How animals are helping to improve our understanding of MND

How animals are helping to improve our understanding of MND

Reading Time: 6 minutes

‘From antibiotics and insulin to blood transfusions and treatments for cancer or HIV, virtually every medical achievement in the past century has depended directly or indirectly on research using animals’ – from the Royal Society’s position statement on the use of animals in research.

We know that talking about using animals in research is an emotive topic. We appreciate that some people will never accept that using animals in research is necessary, and we understand that it is not our place to try and influence anyone’s opinion on the use of animals in research. The purpose of this blog is to explore how using animal models of MND can further our understanding of this devastating disease, and how animals make it possible for potential new treatments for the disease to move forward into clinical trials in people.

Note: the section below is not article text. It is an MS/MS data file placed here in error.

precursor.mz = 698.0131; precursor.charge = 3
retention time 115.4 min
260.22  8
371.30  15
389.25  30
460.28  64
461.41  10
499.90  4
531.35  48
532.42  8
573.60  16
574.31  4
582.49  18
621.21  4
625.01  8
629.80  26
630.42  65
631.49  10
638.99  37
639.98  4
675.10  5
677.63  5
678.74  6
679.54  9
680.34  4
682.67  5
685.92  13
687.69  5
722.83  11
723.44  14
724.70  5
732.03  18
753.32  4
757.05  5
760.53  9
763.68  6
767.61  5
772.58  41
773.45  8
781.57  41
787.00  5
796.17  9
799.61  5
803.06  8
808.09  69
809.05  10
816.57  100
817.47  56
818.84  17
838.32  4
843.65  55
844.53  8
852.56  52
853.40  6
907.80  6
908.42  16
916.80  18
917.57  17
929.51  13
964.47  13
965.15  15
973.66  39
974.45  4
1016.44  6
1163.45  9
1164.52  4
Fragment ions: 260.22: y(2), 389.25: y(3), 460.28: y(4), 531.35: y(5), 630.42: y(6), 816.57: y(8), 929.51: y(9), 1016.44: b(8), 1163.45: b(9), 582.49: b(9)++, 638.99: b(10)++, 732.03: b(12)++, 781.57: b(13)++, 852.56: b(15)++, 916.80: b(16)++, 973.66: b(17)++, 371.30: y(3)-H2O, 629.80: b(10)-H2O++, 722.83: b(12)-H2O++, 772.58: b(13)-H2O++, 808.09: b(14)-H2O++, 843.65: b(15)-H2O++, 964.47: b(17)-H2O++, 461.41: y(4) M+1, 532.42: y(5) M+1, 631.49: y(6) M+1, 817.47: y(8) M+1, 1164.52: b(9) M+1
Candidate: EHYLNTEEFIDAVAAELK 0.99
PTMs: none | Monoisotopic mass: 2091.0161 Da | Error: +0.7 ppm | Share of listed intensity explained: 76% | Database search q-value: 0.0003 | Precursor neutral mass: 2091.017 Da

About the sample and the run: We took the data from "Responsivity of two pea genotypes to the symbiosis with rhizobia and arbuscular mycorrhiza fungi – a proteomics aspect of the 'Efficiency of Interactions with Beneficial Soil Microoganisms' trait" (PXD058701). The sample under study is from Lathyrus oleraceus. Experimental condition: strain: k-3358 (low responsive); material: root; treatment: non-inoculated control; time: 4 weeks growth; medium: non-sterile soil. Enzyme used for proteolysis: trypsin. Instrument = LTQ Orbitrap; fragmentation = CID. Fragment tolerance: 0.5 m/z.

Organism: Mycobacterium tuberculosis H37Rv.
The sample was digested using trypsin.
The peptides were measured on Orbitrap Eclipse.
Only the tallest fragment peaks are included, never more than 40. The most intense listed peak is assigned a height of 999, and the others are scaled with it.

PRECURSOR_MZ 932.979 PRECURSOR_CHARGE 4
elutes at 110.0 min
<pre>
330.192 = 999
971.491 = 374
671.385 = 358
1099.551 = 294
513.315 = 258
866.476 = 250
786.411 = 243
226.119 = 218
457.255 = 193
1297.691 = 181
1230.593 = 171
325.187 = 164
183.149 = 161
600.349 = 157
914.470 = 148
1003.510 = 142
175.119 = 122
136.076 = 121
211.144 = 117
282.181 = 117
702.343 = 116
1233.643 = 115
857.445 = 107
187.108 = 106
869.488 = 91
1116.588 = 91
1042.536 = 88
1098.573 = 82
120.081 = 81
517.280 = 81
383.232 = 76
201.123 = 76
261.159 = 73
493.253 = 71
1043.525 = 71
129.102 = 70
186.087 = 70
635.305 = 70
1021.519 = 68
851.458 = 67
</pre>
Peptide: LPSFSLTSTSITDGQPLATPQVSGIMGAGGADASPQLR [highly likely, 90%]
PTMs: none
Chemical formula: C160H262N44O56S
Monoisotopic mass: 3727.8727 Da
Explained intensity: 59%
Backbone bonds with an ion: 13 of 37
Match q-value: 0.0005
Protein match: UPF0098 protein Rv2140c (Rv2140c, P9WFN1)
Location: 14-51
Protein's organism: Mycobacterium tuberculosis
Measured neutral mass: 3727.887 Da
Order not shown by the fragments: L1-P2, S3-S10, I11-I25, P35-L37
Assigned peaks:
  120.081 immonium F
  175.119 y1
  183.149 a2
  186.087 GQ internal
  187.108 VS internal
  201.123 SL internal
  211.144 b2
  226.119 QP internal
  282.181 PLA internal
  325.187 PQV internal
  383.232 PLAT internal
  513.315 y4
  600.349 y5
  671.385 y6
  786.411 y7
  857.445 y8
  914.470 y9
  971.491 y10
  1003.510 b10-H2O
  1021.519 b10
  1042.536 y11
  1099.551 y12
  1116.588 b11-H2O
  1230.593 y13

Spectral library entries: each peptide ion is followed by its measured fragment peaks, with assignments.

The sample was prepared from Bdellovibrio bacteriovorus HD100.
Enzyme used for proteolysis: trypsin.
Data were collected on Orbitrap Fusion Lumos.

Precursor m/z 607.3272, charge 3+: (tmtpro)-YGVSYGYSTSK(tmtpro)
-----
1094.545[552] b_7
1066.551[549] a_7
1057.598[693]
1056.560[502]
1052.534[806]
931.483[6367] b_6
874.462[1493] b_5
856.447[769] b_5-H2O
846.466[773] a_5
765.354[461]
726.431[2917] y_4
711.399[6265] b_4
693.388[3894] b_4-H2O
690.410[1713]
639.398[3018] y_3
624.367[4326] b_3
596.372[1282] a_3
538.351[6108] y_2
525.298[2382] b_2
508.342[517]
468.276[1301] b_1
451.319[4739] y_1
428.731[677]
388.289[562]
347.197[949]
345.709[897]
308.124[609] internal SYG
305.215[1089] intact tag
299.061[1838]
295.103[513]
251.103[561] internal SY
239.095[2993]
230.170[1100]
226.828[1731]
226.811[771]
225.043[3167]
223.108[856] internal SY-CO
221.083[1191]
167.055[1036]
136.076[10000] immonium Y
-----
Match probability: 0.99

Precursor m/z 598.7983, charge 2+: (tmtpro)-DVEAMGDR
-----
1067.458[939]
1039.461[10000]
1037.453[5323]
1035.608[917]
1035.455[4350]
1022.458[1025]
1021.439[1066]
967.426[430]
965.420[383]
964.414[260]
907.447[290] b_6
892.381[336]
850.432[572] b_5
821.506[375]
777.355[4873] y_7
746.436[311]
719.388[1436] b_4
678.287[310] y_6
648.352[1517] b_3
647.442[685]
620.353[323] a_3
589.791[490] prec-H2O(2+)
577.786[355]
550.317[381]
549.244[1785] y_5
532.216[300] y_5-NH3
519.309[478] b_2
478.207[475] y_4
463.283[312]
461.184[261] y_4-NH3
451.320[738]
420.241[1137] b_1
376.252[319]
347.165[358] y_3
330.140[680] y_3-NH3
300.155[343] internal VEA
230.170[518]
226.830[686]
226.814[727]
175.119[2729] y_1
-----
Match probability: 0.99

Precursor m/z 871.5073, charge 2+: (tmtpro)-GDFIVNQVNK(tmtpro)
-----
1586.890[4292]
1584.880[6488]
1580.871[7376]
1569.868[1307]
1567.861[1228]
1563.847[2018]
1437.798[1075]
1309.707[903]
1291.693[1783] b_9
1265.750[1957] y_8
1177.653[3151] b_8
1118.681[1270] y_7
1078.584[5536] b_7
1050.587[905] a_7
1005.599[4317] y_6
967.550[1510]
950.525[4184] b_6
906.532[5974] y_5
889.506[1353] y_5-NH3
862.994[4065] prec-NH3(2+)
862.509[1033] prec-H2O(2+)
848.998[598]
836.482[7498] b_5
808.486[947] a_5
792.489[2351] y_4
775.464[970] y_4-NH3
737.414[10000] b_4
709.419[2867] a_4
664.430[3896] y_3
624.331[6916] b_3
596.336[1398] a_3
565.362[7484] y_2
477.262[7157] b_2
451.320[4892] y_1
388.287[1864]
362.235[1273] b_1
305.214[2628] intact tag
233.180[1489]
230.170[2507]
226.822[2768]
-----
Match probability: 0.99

Animals can help us to understand the mechanisms of MND

Because of the complexity of MND, animal models are still one of the most powerful tools to help us understand, prevent and one day cure MND. Before we can successfully treat MND we need to have a clear grasp of what’s happening in motor neurones that causes them to die. Focusing on the fundamental processes involved in the disease will provide a starting point for the development of new treatments. Animal models have already helped to further our understanding of some of these processes and this knowledge has helped us to move forward into promising clinical trials of new treatments.